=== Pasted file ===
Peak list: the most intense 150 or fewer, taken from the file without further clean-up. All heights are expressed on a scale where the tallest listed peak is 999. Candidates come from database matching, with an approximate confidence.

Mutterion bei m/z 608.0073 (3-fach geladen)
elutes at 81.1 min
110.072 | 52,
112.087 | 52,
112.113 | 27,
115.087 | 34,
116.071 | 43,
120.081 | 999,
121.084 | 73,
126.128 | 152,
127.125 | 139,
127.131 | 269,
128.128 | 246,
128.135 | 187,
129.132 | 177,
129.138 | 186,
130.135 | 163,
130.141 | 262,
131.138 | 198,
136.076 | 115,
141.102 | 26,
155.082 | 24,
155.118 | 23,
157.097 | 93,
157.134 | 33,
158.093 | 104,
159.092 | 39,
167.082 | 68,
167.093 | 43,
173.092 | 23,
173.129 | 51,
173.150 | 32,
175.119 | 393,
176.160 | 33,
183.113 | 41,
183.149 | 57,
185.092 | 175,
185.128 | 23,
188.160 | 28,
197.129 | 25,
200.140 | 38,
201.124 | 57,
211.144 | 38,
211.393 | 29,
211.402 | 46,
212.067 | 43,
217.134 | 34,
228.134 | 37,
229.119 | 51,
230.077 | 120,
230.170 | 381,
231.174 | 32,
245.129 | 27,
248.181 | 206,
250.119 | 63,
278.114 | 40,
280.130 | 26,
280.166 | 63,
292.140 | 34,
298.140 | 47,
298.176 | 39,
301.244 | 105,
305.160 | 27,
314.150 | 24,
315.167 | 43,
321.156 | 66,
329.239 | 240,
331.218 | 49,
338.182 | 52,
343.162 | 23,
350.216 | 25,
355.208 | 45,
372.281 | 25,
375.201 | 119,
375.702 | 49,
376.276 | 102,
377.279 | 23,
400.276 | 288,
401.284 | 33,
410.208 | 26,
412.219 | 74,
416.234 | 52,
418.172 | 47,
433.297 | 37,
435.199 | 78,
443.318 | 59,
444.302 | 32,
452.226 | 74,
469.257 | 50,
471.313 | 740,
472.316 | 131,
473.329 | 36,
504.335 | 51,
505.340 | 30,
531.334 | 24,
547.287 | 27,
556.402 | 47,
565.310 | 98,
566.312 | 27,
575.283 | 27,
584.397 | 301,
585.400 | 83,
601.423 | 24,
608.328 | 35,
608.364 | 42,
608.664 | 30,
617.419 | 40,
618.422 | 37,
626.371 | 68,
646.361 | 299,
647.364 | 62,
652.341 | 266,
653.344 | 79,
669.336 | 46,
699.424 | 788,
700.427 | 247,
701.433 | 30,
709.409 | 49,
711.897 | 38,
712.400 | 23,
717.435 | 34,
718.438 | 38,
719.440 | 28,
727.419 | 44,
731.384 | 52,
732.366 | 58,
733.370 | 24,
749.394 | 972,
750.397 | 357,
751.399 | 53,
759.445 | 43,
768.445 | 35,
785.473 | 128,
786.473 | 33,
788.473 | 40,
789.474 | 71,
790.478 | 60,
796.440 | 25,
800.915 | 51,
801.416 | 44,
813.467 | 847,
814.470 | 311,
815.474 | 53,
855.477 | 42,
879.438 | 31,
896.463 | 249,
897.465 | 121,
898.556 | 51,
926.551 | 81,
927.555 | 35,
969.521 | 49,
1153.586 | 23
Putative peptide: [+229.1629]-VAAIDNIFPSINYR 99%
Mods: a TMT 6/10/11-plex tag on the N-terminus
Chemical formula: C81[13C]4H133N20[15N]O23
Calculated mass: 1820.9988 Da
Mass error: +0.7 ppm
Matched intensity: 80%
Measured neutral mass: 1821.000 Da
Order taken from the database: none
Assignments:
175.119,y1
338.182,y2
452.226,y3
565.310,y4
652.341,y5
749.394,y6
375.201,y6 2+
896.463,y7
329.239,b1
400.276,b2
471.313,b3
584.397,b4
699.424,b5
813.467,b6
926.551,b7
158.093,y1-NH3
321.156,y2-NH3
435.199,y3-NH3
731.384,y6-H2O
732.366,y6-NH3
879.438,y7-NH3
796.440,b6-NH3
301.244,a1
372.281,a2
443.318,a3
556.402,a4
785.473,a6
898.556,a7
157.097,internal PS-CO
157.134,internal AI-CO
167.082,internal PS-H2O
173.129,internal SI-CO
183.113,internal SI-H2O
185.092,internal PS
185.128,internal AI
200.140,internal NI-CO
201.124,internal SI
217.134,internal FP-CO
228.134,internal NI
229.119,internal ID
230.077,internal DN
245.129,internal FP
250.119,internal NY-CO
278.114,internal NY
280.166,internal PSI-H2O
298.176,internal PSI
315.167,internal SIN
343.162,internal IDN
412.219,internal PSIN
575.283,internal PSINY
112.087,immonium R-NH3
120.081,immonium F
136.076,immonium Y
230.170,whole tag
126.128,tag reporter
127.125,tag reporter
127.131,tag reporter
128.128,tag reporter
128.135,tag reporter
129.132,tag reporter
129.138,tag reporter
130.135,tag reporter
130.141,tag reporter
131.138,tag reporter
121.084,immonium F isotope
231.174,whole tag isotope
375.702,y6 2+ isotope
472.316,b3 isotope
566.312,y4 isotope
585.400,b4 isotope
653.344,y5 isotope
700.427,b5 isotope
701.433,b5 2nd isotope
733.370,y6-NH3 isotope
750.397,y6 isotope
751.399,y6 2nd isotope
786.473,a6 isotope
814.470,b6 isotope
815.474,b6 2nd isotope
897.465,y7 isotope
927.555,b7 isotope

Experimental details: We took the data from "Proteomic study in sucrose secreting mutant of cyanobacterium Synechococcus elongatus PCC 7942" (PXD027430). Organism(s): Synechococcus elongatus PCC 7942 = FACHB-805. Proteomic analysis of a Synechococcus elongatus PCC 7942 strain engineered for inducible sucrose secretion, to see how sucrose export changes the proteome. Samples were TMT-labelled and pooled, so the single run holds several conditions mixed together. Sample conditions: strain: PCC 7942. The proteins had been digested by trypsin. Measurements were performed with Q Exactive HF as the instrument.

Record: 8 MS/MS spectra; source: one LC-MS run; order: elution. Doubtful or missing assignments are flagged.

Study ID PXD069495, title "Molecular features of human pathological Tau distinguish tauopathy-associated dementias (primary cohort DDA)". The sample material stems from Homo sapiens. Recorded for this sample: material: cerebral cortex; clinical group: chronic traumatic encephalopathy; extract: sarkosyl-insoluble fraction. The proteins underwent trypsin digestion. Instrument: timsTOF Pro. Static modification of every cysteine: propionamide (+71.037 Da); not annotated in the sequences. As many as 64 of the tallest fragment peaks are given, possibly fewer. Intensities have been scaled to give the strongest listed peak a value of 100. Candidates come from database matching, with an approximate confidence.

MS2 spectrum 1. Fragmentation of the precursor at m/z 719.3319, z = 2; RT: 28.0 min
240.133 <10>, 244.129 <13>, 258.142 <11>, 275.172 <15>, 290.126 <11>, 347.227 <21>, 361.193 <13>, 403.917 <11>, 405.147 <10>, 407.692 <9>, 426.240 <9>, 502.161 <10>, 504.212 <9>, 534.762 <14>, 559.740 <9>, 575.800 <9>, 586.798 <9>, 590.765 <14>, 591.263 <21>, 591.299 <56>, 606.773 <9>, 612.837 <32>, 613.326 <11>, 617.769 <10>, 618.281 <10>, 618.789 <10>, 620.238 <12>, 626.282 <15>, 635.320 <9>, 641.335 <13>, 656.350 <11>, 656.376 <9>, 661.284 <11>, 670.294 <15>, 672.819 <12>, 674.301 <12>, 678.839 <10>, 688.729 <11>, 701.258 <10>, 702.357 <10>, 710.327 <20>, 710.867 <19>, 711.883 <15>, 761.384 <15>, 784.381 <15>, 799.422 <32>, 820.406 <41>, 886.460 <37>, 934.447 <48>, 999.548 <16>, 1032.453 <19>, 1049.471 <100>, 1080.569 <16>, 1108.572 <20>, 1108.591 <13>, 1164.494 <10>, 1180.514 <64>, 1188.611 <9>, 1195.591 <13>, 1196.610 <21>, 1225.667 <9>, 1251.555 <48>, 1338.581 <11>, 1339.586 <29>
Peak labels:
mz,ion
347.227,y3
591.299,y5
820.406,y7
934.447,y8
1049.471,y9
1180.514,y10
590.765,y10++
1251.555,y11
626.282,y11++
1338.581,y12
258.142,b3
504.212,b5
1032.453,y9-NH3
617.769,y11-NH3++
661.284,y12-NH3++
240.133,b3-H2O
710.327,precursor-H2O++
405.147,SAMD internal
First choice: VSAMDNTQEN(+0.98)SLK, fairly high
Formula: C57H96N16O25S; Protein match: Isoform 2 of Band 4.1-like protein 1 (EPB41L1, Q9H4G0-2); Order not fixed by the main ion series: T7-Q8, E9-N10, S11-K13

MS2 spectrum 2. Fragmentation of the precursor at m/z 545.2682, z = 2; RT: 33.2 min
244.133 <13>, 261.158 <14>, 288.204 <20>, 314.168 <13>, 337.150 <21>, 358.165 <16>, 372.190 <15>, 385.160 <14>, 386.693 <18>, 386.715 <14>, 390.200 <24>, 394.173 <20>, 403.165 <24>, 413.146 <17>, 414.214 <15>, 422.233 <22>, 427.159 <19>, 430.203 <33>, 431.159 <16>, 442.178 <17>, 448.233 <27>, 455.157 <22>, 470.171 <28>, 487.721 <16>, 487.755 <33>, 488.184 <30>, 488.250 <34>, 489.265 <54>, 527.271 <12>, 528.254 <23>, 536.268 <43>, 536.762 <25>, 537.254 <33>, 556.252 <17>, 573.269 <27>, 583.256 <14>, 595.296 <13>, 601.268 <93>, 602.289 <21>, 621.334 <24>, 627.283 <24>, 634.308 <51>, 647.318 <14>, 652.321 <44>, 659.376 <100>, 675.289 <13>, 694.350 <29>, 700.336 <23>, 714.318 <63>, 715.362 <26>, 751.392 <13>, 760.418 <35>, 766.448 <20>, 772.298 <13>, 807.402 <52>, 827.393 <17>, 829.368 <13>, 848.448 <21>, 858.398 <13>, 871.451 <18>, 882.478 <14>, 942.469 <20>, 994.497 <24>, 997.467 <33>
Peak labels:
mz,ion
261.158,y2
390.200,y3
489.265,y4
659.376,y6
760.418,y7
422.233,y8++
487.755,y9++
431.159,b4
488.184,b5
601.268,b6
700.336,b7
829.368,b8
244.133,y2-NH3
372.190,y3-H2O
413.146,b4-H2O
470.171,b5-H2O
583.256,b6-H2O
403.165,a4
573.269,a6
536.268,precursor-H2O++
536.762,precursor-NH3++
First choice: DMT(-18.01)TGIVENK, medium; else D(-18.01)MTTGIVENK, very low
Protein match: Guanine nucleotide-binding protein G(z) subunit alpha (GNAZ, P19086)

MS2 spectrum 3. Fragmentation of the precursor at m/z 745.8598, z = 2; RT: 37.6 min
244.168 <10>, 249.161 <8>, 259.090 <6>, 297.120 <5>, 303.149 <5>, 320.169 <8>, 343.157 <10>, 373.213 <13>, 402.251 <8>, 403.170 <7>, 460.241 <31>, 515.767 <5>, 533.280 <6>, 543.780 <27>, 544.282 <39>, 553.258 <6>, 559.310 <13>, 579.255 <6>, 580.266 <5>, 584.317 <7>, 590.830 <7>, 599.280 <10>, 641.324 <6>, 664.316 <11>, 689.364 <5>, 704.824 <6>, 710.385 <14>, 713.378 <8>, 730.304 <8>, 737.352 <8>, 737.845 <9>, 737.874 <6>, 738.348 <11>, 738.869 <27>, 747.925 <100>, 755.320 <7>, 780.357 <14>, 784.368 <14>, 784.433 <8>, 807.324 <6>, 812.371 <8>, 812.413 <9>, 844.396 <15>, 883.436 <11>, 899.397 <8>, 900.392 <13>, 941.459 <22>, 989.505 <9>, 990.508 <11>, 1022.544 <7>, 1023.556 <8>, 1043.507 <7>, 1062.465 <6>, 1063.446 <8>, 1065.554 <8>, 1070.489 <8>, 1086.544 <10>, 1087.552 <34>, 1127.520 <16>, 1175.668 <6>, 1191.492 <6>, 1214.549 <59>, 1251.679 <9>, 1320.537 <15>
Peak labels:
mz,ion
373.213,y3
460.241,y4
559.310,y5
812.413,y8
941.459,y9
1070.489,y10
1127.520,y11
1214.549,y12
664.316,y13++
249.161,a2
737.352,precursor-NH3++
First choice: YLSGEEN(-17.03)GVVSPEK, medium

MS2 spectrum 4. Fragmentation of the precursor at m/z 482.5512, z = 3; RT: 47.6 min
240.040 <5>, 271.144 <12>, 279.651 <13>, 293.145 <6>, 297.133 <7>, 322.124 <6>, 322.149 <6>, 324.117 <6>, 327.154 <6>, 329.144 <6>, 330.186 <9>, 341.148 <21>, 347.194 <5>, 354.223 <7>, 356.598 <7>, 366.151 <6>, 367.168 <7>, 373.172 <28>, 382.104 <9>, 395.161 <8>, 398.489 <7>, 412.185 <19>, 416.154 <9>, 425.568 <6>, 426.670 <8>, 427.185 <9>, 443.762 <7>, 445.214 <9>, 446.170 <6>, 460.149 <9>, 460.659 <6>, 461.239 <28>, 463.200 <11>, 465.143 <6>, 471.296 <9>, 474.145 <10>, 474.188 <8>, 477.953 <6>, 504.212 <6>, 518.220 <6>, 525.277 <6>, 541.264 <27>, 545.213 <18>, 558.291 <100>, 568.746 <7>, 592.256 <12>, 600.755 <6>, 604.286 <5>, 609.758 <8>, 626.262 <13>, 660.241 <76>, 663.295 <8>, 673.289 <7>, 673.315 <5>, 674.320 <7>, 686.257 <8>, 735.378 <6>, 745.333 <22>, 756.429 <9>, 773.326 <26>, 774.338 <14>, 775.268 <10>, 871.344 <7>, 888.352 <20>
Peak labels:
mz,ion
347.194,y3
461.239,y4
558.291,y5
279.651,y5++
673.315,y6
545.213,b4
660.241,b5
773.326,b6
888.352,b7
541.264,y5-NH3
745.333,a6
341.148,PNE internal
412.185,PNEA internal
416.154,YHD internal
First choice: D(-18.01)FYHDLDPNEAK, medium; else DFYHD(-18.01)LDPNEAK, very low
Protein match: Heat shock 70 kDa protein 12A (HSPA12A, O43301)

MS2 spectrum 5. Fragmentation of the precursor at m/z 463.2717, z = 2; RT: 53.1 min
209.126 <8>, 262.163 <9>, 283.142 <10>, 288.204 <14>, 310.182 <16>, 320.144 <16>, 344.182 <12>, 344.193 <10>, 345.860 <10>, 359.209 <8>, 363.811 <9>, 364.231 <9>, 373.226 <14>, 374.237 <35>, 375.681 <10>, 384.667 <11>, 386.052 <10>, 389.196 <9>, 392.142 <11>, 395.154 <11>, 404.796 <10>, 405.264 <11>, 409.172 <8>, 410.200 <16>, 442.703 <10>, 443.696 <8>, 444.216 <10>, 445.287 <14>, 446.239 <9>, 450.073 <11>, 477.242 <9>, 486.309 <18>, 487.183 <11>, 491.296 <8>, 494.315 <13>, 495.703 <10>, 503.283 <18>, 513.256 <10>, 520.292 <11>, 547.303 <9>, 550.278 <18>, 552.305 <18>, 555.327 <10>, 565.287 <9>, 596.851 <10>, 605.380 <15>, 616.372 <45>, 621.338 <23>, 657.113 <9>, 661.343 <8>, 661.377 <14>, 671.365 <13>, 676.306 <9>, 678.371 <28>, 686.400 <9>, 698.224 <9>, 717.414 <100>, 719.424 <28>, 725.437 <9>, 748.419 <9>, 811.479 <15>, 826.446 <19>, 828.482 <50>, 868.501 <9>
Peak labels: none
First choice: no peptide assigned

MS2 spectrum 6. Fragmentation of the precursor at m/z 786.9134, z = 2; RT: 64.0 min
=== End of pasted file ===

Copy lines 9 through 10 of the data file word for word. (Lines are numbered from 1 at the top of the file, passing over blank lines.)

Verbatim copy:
120.081 | 999,
121.084 | 73,